Small businesses account for most of the revenue and jobs in today’s UK economy. In 2014, just over 99 per cent of private sector businesses were classified as small firms. Owning and running a business is a dream come true for millions, but it comes with a number of challenges.
Here we’ve put together some helpful advice to help your SME thrive.
Building a great team
When you’re just starting out, the temptation is to cut costs and keep control by doing everything yourself. But sooner or later you’ll have to start building a team your trust if you want your business to grow.
In today’s business environment a team doesn’t have to mean employees who work only for you at a designated office space. With some trial and error, you can build a varying mix of people in any combination that works for you, including:
- Full time, traditional employees
- Part time employees who report to your office or work remotely
- Freelancers and contractors that you trust to outsource to when your workload gets too heavy
- Outside experts such as accountants and IT professionals you can call as needed
The key is to be a good communicator and set clear expectations. You’ll also want to develop good contracts and legal documentation for working with outside people.
Managing time and projects
Learning to optimize your time use is one of the most valuable skills you can develop. In order to improve a thing it must be measured, so the first step to better time management is to track how you currently spend your day. You can download a free app like timeEdition or just take notes in a calendar or spread sheet. If you have employees, ask them to do this exercise too.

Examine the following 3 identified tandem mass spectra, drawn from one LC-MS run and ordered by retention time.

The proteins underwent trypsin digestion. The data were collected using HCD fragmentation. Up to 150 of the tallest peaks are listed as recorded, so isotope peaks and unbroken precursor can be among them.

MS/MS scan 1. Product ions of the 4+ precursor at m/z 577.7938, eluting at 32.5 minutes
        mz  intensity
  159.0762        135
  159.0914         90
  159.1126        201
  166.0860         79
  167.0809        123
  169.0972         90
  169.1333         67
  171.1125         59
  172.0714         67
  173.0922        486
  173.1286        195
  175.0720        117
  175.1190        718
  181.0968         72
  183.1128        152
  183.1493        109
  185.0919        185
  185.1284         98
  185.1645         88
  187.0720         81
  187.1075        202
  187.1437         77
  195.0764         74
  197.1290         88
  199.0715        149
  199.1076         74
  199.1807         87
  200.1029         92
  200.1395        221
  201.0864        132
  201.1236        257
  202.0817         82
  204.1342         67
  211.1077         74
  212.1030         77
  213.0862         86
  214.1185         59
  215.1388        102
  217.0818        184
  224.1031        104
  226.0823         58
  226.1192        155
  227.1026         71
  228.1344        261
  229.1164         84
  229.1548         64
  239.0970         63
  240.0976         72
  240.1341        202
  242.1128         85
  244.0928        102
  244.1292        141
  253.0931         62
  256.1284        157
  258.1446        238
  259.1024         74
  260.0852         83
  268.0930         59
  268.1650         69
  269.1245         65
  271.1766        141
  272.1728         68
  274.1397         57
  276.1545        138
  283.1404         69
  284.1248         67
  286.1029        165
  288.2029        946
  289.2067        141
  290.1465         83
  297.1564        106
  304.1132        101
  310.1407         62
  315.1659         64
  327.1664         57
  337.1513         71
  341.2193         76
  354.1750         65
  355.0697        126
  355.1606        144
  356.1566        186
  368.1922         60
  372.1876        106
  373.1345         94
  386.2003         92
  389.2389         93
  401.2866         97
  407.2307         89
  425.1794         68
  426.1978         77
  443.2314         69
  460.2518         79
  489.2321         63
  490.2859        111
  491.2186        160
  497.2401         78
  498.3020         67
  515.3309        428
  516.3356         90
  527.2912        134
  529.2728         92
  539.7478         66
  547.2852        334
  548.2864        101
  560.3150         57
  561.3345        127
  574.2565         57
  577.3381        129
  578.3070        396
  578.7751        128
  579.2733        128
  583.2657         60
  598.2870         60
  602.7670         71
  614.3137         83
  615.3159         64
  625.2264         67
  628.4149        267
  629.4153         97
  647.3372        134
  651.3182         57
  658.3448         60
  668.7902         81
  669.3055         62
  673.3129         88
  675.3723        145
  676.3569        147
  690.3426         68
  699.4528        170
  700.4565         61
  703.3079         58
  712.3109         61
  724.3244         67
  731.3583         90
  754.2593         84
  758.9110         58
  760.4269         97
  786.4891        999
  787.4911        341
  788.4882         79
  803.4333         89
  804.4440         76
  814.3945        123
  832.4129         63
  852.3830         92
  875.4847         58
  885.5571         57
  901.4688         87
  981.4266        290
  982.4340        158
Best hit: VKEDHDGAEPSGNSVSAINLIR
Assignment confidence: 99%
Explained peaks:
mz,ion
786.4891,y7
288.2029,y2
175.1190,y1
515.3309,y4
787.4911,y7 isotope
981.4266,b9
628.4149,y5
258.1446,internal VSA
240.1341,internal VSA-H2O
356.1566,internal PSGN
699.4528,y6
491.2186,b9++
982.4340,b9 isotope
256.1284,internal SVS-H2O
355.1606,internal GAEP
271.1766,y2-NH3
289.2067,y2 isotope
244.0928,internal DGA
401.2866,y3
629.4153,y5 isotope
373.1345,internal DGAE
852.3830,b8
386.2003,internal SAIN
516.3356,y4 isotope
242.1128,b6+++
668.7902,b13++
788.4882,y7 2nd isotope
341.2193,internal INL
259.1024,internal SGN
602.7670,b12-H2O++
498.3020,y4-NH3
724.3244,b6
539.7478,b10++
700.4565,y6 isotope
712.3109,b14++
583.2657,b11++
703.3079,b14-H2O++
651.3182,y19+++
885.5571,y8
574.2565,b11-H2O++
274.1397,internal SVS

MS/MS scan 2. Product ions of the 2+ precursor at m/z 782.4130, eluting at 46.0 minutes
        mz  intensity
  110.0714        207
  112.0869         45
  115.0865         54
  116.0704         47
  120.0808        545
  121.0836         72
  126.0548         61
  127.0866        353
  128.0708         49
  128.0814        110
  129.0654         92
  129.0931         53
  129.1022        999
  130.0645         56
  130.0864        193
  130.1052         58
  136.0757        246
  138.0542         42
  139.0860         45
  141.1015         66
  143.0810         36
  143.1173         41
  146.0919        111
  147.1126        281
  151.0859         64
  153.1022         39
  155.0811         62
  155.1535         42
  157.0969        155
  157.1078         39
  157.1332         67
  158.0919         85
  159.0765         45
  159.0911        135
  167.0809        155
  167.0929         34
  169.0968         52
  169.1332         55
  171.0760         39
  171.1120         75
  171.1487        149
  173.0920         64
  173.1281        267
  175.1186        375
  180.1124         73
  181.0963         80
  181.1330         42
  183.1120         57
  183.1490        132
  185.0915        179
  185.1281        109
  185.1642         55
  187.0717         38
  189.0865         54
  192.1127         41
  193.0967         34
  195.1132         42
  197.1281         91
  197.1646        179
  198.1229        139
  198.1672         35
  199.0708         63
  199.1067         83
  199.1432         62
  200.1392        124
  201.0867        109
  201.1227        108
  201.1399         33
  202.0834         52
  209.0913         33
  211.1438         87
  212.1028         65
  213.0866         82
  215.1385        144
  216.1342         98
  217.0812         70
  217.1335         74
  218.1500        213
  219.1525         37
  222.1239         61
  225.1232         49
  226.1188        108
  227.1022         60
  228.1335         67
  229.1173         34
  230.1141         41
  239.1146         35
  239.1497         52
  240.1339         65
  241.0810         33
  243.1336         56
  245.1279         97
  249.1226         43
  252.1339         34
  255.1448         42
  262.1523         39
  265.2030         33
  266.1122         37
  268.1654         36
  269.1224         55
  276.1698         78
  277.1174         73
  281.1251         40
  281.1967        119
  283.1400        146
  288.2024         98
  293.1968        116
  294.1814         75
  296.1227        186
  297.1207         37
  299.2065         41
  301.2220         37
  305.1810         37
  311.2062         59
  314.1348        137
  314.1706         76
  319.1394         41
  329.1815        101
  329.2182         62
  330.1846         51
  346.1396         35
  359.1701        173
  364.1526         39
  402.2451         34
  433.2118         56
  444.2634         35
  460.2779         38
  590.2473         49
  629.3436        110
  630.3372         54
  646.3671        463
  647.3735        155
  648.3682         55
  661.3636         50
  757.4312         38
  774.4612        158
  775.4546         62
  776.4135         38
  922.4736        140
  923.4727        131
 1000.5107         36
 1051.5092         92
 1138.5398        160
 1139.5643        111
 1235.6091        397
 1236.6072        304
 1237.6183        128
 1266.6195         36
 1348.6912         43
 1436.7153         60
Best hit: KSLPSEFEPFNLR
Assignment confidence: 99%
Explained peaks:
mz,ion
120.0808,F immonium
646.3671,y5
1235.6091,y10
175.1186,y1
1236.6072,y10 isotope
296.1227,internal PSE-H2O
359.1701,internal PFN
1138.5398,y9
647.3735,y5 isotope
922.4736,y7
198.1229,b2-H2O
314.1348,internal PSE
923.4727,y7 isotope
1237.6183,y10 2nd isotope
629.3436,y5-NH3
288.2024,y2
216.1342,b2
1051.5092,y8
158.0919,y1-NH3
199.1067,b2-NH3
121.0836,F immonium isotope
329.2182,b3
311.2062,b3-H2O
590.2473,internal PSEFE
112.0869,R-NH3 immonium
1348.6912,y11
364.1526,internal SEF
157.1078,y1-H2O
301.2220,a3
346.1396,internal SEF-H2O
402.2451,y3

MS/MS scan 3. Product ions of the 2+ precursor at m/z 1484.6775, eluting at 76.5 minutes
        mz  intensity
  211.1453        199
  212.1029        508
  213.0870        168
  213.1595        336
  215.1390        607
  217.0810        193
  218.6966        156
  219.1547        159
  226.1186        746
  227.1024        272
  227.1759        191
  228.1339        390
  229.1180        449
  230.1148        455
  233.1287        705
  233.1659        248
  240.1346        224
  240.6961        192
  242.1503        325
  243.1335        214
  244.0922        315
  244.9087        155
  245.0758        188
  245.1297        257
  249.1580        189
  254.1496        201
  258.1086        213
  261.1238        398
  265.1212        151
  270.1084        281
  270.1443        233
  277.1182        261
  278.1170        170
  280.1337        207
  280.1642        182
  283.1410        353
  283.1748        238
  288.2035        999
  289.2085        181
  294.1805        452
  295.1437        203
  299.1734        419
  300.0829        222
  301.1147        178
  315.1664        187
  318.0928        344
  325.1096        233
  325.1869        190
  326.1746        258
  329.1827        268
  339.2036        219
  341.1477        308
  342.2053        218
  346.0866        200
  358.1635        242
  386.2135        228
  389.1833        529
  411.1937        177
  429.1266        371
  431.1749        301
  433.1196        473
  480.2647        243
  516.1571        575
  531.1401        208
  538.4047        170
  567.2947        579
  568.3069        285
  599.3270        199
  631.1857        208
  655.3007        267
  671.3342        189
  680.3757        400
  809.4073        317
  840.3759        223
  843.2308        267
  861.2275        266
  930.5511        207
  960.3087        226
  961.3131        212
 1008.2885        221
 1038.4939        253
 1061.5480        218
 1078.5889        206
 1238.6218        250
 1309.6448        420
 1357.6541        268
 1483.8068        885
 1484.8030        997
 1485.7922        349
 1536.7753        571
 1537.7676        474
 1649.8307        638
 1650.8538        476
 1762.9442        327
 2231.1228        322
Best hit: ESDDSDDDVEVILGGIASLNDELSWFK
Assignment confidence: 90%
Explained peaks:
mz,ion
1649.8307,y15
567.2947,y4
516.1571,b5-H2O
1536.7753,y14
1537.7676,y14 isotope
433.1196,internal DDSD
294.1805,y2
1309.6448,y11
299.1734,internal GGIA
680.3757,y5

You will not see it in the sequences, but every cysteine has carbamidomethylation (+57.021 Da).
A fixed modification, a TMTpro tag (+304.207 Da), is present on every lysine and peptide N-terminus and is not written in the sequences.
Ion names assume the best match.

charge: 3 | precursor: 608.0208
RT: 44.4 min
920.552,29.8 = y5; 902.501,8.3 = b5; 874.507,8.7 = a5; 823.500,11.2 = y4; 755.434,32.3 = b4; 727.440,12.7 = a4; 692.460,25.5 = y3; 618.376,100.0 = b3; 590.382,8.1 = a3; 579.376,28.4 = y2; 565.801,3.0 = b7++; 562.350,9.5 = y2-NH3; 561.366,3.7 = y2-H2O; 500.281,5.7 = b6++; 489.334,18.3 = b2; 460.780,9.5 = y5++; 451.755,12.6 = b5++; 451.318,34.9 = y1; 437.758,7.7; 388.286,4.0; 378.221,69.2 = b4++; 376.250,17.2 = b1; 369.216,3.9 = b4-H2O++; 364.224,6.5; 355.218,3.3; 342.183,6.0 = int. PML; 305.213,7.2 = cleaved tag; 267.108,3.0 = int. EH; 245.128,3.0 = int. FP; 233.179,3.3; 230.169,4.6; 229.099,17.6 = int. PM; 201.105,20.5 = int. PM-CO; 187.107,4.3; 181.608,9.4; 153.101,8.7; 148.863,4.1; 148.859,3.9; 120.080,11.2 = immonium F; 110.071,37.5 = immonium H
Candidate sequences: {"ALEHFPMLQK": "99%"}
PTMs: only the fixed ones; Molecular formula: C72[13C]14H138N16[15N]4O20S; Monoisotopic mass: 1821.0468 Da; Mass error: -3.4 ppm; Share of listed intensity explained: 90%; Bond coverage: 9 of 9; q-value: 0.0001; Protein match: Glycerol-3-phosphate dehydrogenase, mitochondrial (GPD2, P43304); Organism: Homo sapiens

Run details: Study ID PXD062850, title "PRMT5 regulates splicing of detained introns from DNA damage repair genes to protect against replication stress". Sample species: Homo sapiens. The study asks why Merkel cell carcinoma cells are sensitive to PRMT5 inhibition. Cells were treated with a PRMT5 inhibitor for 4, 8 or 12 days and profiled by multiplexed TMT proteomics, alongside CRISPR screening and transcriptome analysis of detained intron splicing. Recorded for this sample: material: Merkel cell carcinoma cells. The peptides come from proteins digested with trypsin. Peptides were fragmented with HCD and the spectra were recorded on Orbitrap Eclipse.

After a week or two you’ll have a block of data that can help you determine what tasks are being done efficiently and where you are getting bogged down. For tasks you find frustrating or that take too much of your valuable time, explore how you can move them off your plate. Maybe you can delegate an activity to an employee so you can focus in another area, or maybe you need to outsource a particularly troublesome task so you never have to think about it again.
There are many great project management tools to help companies work and communicate efficiently. Software such as Basecamp can help you and your team juggle all your obligations and create a realistic schedule for getting things done. There is no magic solution for better time management, but being aware of how you work and choosing tools to make your life easier can help you raise your productivity at work.
Of course without customers you’ll have no business to manage. Marketing to new customers and retaining existing customers is so important that thousands of books are written each year on the topic. Experts agree that a combination of correct pricing, incentives to encourage brand loyalty, and making the most of your marketing budget is the magic formula for attracting customers.
Do your homework to find out what others are charging and determine a fair price for your offering. Don’t try to compete solely on price. If you develop a great product or service and can prove that you provide value, that has more long-term use than trying to be the cheapest. If you offer a digital service, consider offering three pricing tiers with different features and benefits for each level.
Experiment with where you spend your marketing dollars and carefully track the ROI. Invest in content marketing such as a blog or newsletter, and optimise two or three social media outlets to reach potential customers. Beware of spreading your resources too thin, however. A Twitter feed that is unmonitored or a page you don’t update provides no value and can make your company look bad.
There are millions of tips for running and improving any small business, far more than can be discussed in one short article. We’d love to hear some of your time management, marketing, or team building tips.
- Business Meeting Tips: Productive Gatherings (Apple Tree)
- Running A Small Business (Smallbusiness.co.uk)